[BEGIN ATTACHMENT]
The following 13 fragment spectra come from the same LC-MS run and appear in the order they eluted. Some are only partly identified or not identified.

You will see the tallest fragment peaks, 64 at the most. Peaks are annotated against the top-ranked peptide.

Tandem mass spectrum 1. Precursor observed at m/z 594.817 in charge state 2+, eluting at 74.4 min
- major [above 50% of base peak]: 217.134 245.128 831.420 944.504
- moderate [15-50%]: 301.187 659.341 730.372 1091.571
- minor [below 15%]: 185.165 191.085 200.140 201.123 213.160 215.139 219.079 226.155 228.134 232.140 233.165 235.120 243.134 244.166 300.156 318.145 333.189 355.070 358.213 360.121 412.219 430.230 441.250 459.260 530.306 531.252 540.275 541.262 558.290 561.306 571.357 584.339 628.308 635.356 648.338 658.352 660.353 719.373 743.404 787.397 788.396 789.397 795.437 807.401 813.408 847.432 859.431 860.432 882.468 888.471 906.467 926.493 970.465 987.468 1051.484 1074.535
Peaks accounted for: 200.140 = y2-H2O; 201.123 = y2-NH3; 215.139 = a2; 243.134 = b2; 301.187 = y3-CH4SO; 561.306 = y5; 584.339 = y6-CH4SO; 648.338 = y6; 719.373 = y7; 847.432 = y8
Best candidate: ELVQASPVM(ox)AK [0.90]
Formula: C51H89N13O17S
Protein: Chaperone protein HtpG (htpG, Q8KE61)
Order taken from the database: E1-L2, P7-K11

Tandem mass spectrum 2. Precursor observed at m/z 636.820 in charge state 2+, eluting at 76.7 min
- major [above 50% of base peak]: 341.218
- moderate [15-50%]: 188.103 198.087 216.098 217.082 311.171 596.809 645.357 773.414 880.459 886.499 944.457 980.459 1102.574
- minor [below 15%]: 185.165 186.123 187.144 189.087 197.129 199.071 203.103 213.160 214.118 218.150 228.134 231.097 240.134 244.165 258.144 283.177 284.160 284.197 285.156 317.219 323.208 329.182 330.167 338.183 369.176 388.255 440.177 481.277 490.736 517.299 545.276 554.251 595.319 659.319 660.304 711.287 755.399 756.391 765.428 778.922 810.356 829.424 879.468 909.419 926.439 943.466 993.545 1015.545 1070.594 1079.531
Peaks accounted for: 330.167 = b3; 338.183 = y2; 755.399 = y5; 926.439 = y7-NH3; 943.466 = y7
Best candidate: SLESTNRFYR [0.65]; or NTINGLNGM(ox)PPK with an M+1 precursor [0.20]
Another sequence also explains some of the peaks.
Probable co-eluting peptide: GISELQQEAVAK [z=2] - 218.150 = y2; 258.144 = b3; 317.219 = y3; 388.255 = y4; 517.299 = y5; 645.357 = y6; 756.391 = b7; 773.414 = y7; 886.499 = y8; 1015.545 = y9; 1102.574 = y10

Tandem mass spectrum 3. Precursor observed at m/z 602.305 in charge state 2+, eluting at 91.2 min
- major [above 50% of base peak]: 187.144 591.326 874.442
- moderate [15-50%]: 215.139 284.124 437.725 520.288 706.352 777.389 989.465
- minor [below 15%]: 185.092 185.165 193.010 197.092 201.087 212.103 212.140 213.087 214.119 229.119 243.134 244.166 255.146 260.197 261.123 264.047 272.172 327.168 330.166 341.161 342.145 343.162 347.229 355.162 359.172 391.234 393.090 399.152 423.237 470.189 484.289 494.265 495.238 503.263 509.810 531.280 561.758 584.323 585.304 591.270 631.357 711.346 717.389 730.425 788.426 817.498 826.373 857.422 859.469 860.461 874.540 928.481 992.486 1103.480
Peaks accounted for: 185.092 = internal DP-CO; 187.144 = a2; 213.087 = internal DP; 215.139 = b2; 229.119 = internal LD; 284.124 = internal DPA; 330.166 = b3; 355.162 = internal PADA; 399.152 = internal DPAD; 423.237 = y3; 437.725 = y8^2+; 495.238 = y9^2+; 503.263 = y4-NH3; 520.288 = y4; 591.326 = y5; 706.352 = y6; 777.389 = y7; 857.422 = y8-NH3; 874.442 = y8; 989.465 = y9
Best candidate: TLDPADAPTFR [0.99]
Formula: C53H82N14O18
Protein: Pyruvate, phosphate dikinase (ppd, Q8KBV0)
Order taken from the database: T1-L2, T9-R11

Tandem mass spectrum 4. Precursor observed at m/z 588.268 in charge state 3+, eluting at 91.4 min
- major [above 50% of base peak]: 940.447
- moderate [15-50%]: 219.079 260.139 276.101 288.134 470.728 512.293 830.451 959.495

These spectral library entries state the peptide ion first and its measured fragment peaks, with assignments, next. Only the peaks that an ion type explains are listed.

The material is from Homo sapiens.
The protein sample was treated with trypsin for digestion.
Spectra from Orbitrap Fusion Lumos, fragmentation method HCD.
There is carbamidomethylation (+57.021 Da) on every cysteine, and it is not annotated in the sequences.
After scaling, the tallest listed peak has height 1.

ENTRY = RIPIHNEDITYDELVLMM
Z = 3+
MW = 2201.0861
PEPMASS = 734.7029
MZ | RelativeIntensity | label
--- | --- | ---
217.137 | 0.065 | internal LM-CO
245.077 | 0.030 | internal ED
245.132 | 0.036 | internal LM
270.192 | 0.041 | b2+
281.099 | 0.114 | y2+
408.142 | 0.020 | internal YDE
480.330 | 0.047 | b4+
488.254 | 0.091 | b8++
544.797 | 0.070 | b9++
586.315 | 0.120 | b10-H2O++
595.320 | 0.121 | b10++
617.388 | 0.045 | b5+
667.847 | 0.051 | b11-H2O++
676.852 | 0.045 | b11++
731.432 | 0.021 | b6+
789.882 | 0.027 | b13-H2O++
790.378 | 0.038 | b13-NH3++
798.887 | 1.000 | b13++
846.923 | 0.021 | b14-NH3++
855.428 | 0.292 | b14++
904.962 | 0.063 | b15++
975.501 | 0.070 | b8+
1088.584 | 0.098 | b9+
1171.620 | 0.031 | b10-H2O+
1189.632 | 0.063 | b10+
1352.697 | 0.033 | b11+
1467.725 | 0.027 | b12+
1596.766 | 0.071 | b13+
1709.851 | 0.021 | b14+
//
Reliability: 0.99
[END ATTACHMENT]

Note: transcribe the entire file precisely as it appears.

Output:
The following 13 fragment spectra come from the same LC-MS run and appear in the order they eluted. Some are only partly identified or not identified.

You will see the tallest fragment peaks, 64 at the most. Peaks are annotated against the top-ranked peptide.

Tandem mass spectrum 1. Precursor observed at m/z 594.817 in charge state 2+, eluting at 74.4 min
- major [above 50% of base peak]: 217.134 245.128 831.420 944.504
- moderate [15-50%]: 301.187 659.341 730.372 1091.571
- minor [below 15%]: 185.165 191.085 200.140 201.123 213.160 215.139 219.079 226.155 228.134 232.140 233.165 235.120 243.134 244.166 300.156 318.145 333.189 355.070 358.213 360.121 412.219 430.230 441.250 459.260 530.306 531.252 540.275 541.262 558.290 561.306 571.357 584.339 628.308 635.356 648.338 658.352 660.353 719.373 743.404 787.397 788.396 789.397 795.437 807.401 813.408 847.432 859.431 860.432 882.468 888.471 906.467 926.493 970.465 987.468 1051.484 1074.535
Peaks accounted for: 200.140 = y2-H2O; 201.123 = y2-NH3; 215.139 = a2; 243.134 = b2; 301.187 = y3-CH4SO; 561.306 = y5; 584.339 = y6-CH4SO; 648.338 = y6; 719.373 = y7; 847.432 = y8
Best candidate: ELVQASPVM(ox)AK [0.90]
Formula: C51H89N13O17S
Protein: Chaperone protein HtpG (htpG, Q8KE61)
Order taken from the database: E1-L2, P7-K11

Tandem mass spectrum 2. Precursor observed at m/z 636.820 in charge state 2+, eluting at 76.7 min
- major [above 50% of base peak]: 341.218
- moderate [15-50%]: 188.103 198.087 216.098 217.082 311.171 596.809 645.357 773.414 880.459 886.499 944.457 980.459 1102.574
- minor [below 15%]: 185.165 186.123 187.144 189.087 197.129 199.071 203.103 213.160 214.118 218.150 228.134 231.097 240.134 244.165 258.144 283.177 284.160 284.197 285.156 317.219 323.208 329.182 330.167 338.183 369.176 388.255 440.177 481.277 490.736 517.299 545.276 554.251 595.319 659.319 660.304 711.287 755.399 756.391 765.428 778.922 810.356 829.424 879.468 909.419 926.439 943.466 993.545 1015.545 1070.594 1079.531
Peaks accounted for: 330.167 = b3; 338.183 = y2; 755.399 = y5; 926.439 = y7-NH3; 943.466 = y7
Best candidate: SLESTNRFYR [0.65]; or NTINGLNGM(ox)PPK with an M+1 precursor [0.20]
Another sequence also explains some of the peaks.
Probable co-eluting peptide: GISELQQEAVAK [z=2] - 218.150 = y2; 258.144 = b3; 317.219 = y3; 388.255 = y4; 517.299 = y5; 645.357 = y6; 756.391 = b7; 773.414 = y7; 886.499 = y8; 1015.545 = y9; 1102.574 = y10

Tandem mass spectrum 3. Precursor observed at m/z 602.305 in charge state 2+, eluting at 91.2 min
- major [above 50% of base peak]: 187.144 591.326 874.442
- moderate [15-50%]: 215.139 284.124 437.725 520.288 706.352 777.389 989.465
- minor [below 15%]: 185.092 185.165 193.010 197.092 201.087 212.103 212.140 213.087 214.119 229.119 243.134 244.166 255.146 260.197 261.123 264.047 272.172 327.168 330.166 341.161 342.145 343.162 347.229 355.162 359.172 391.234 393.090 399.152 423.237 470.189 484.289 494.265 495.238 503.263 509.810 531.280 561.758 584.323 585.304 591.270 631.357 711.346 717.389 730.425 788.426 817.498 826.373 857.422 859.469 860.461 874.540 928.481 992.486 1103.480
Peaks accounted for: 185.092 = internal DP-CO; 187.144 = a2; 213.087 = internal DP; 215.139 = b2; 229.119 = internal LD; 284.124 = internal DPA; 330.166 = b3; 355.162 = internal PADA; 399.152 = internal DPAD; 423.237 = y3; 437.725 = y8^2+; 495.238 = y9^2+; 503.263 = y4-NH3; 520.288 = y4; 591.326 = y5; 706.352 = y6; 777.389 = y7; 857.422 = y8-NH3; 874.442 = y8; 989.465 = y9
Best candidate: TLDPADAPTFR [0.99]
Formula: C53H82N14O18
Protein: Pyruvate, phosphate dikinase (ppd, Q8KBV0)
Order taken from the database: T1-L2, T9-R11

Tandem mass spectrum 4. Precursor observed at m/z 588.268 in charge state 3+, eluting at 91.4 min
- major [above 50% of base peak]: 940.447
- moderate [15-50%]: 219.079 260.139 276.101 288.134 470.728 512.293 830.451 959.495

These spectral library entries state the peptide ion first and its measured fragment peaks, with assignments, next. Only the peaks that an ion type explains are listed.

The material is from Homo sapiens.
The protein sample was treated with trypsin for digestion.
Spectra from Orbitrap Fusion Lumos, fragmentation method HCD.
There is carbamidomethylation (+57.021 Da) on every cysteine, and it is not annotated in the sequences.
After scaling, the tallest listed peak has height 1.

ENTRY = RIPIHNEDITYDELVLMM
Z = 3+
MW = 2201.0861
PEPMASS = 734.7029
MZ | RelativeIntensity | label
--- | --- | ---
217.137 | 0.065 | internal LM-CO
245.077 | 0.030 | internal ED
245.132 | 0.036 | internal LM
270.192 | 0.041 | b2+
281.099 | 0.114 | y2+
408.142 | 0.020 | internal YDE
480.330 | 0.047 | b4+
488.254 | 0.091 | b8++
544.797 | 0.070 | b9++
586.315 | 0.120 | b10-H2O++
595.320 | 0.121 | b10++
617.388 | 0.045 | b5+
667.847 | 0.051 | b11-H2O++
676.852 | 0.045 | b11++
731.432 | 0.021 | b6+
789.882 | 0.027 | b13-H2O++
790.378 | 0.038 | b13-NH3++
798.887 | 1.000 | b13++
846.923 | 0.021 | b14-NH3++
855.428 | 0.292 | b14++
904.962 | 0.063 | b15++
975.501 | 0.070 | b8+
1088.584 | 0.098 | b9+
1171.620 | 0.031 | b10-H2O+
1189.632 | 0.063 | b10+
1352.697 | 0.033 | b11+
1467.725 | 0.027 | b12+
1596.766 | 0.071 | b13+
1709.851 | 0.021 | b14+
//
Reliability: 0.99